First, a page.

"I wouldn't have to ask my mom to drive me around anymore," she said. "If I wanted to go to the store, I could go to the store. No more bus passes."
Her parents paid for driving school. What she ended up getting was minimal teaching and an earful of drama.
"While I was driving, he was pretty much talking to me about everything that was going wrong with the business," Gillis said.
Gillis and her parents aren't the only ones disappointed by drivers' education. The Better Business Bureau says it's seen a huge spike in complaints.
"The nature of these complaints surround high pressure sales tactics, lack of show - so they tell you they're going to show up and practice driving with you and they do not show up," said Paula Fleming of the BBB.
Paul Greaney is a school owner and president of a state driving association. He says he's heard the complaints, too.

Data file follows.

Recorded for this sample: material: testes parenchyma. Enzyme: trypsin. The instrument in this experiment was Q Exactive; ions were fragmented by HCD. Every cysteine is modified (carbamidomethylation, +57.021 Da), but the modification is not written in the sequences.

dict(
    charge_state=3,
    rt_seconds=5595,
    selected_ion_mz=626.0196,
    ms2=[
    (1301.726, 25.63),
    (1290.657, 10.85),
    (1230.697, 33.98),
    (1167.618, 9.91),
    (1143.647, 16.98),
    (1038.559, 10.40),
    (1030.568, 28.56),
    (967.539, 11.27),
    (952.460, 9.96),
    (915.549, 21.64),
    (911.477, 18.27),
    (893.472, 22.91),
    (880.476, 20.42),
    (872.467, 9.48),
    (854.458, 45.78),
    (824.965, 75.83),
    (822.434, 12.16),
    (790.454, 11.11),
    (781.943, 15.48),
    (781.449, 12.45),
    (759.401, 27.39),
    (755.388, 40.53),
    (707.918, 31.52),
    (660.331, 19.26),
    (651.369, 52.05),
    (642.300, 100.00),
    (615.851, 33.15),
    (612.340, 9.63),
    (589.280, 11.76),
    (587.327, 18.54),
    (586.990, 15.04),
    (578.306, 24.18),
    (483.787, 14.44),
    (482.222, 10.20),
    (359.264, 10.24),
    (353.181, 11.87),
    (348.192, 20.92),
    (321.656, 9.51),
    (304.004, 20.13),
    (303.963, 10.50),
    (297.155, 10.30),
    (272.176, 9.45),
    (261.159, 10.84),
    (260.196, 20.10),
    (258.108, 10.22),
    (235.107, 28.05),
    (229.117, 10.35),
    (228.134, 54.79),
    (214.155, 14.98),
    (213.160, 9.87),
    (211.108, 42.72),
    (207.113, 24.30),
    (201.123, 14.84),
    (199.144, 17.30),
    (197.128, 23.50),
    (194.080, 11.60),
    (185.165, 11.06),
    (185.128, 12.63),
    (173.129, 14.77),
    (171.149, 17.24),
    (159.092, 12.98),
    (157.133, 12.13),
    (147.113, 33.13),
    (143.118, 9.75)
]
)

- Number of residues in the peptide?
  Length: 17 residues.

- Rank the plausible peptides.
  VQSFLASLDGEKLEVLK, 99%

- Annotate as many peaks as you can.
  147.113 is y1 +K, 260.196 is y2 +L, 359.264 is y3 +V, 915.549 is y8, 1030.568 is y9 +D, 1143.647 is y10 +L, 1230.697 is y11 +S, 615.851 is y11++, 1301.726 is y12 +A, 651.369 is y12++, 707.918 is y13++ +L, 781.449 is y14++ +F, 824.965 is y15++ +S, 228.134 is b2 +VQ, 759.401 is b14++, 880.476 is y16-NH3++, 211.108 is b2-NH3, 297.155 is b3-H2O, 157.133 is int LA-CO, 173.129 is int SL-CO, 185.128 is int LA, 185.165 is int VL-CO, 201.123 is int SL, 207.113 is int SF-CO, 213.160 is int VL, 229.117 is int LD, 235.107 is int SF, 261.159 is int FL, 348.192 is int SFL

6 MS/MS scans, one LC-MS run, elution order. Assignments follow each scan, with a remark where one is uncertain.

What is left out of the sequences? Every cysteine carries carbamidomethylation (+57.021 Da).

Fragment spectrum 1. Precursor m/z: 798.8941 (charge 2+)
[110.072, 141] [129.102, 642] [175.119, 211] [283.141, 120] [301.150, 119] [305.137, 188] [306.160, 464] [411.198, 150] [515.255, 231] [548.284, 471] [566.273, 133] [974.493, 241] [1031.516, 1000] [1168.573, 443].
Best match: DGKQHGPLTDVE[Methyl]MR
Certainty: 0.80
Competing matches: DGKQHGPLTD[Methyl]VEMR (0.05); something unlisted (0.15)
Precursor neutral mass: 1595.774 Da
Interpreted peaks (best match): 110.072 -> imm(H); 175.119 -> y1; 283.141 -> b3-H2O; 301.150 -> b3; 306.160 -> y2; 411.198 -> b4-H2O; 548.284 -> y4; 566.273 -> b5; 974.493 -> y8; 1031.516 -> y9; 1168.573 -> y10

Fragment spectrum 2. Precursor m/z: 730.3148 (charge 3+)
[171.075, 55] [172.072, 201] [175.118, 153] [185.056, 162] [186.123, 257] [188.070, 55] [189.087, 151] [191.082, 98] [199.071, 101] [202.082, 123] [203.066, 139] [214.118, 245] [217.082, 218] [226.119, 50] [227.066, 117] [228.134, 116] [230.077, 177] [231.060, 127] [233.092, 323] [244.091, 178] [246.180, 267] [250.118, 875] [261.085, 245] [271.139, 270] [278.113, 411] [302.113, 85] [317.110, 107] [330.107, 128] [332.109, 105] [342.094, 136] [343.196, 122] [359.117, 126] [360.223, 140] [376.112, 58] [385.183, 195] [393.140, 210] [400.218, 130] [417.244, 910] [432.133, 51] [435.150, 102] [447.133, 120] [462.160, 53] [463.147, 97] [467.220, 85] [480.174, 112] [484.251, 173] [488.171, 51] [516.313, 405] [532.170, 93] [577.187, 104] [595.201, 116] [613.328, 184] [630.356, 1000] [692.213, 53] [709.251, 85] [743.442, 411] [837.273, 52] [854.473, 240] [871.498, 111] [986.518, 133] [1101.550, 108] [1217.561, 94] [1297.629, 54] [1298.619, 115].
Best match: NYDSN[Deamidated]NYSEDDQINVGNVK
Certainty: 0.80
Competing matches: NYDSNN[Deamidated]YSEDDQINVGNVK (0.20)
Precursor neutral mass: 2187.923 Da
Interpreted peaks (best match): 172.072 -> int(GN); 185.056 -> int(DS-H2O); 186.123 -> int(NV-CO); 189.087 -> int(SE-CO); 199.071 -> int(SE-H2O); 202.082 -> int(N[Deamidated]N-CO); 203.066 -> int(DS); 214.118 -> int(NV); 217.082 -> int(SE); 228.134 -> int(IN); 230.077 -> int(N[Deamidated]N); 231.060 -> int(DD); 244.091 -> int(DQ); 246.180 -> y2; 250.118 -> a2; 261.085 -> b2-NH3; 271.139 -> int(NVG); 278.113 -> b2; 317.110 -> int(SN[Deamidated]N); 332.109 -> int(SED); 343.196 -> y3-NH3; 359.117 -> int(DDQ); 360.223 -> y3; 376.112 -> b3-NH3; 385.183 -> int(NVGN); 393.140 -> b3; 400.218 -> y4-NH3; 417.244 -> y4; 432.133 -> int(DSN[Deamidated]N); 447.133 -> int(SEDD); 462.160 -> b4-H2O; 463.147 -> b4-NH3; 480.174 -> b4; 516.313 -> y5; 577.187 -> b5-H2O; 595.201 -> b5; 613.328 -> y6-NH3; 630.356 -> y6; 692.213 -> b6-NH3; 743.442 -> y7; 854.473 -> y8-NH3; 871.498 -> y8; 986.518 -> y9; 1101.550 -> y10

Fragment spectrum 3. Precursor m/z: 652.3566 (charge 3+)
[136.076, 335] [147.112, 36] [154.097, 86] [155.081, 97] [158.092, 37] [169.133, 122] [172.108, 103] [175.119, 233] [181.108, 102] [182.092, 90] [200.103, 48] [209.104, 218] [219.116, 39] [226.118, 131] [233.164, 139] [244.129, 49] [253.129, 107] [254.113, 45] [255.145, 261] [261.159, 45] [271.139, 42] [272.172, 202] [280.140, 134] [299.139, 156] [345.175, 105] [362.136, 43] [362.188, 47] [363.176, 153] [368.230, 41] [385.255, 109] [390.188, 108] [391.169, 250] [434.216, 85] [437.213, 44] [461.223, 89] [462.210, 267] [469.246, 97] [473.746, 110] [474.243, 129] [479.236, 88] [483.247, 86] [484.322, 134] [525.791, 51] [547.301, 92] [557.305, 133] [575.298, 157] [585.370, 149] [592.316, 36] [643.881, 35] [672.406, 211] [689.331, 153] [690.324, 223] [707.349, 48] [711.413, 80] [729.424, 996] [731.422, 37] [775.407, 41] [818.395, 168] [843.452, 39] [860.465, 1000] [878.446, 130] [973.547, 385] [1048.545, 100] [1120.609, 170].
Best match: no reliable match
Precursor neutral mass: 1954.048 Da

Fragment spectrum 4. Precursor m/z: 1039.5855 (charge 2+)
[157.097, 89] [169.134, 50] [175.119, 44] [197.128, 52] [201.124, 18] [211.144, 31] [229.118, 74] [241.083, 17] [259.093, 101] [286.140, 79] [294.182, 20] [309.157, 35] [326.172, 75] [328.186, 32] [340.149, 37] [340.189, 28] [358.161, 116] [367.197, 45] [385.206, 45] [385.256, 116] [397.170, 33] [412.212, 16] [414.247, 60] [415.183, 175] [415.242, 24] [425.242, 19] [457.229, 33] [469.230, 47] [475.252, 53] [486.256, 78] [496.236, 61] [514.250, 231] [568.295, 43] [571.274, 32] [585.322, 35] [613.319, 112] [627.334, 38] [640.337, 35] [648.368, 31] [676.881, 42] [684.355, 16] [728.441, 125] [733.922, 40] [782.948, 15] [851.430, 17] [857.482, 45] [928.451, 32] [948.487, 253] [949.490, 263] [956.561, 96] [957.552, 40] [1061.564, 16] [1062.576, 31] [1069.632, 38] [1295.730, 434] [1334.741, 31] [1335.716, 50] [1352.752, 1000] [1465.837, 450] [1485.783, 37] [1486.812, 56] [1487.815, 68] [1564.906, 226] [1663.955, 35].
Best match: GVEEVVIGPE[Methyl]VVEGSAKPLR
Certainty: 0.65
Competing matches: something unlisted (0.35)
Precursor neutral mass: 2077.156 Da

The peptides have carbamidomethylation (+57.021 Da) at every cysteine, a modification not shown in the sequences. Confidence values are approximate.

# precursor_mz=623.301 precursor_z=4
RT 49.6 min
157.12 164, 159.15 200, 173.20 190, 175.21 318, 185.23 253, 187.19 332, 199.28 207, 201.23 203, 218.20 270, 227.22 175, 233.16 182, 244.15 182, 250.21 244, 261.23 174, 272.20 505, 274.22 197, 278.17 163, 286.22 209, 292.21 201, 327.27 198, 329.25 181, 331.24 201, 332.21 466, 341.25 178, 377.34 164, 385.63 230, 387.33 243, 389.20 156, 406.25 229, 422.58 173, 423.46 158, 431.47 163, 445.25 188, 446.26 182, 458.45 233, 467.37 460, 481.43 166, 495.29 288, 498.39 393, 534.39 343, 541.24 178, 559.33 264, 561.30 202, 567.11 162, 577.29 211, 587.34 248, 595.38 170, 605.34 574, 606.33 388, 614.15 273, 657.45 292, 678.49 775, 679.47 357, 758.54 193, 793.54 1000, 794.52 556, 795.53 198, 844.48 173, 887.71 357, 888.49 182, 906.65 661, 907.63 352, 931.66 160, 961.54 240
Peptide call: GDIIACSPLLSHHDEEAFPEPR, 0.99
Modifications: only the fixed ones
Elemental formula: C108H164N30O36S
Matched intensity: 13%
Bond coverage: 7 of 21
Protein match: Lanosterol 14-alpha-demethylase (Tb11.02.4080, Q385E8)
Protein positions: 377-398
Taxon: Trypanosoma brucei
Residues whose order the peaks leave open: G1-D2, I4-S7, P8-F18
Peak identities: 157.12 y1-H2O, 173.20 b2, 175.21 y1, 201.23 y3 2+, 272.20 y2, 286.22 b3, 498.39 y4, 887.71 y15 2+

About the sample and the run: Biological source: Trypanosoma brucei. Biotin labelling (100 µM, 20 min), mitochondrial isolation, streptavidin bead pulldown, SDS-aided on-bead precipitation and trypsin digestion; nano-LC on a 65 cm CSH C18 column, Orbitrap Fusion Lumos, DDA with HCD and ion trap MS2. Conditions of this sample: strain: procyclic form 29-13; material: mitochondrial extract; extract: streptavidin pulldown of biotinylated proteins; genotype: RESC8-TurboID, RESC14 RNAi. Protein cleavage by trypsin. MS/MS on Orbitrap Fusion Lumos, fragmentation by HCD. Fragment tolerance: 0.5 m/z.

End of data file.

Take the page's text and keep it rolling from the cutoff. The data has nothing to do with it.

"I'd say in the past month I've received three or four calls from people who have gone through other driving schools, have done the classroom and then not been able to do any road lessons for months," he said.
Greaney points out just how critical it is to make the right choice in instructors. He said it could be the difference between life and death.
The BBB has a list of questions to ask and tips on how to make sure you don't go down the wrong road with a bad school.
"Who are the people who are taking care of your children? How do they do background checks? Very important, and people don't often think of that," Fleming said.
Gillis says she's a great driver now thanks to help from her parents. She and her mother both say it's important to inquire about driving schools.
"Look it up and do your research before you pay your money to do it," the teen said.
Mercedes-Benz thinks there may be a market for a national chain of comprehensive driving schools from a trusted name. They're betting that the brand equity of Mercedes will play well with concerned parents of young drivers.
Their Los Angeles school will open in the fall.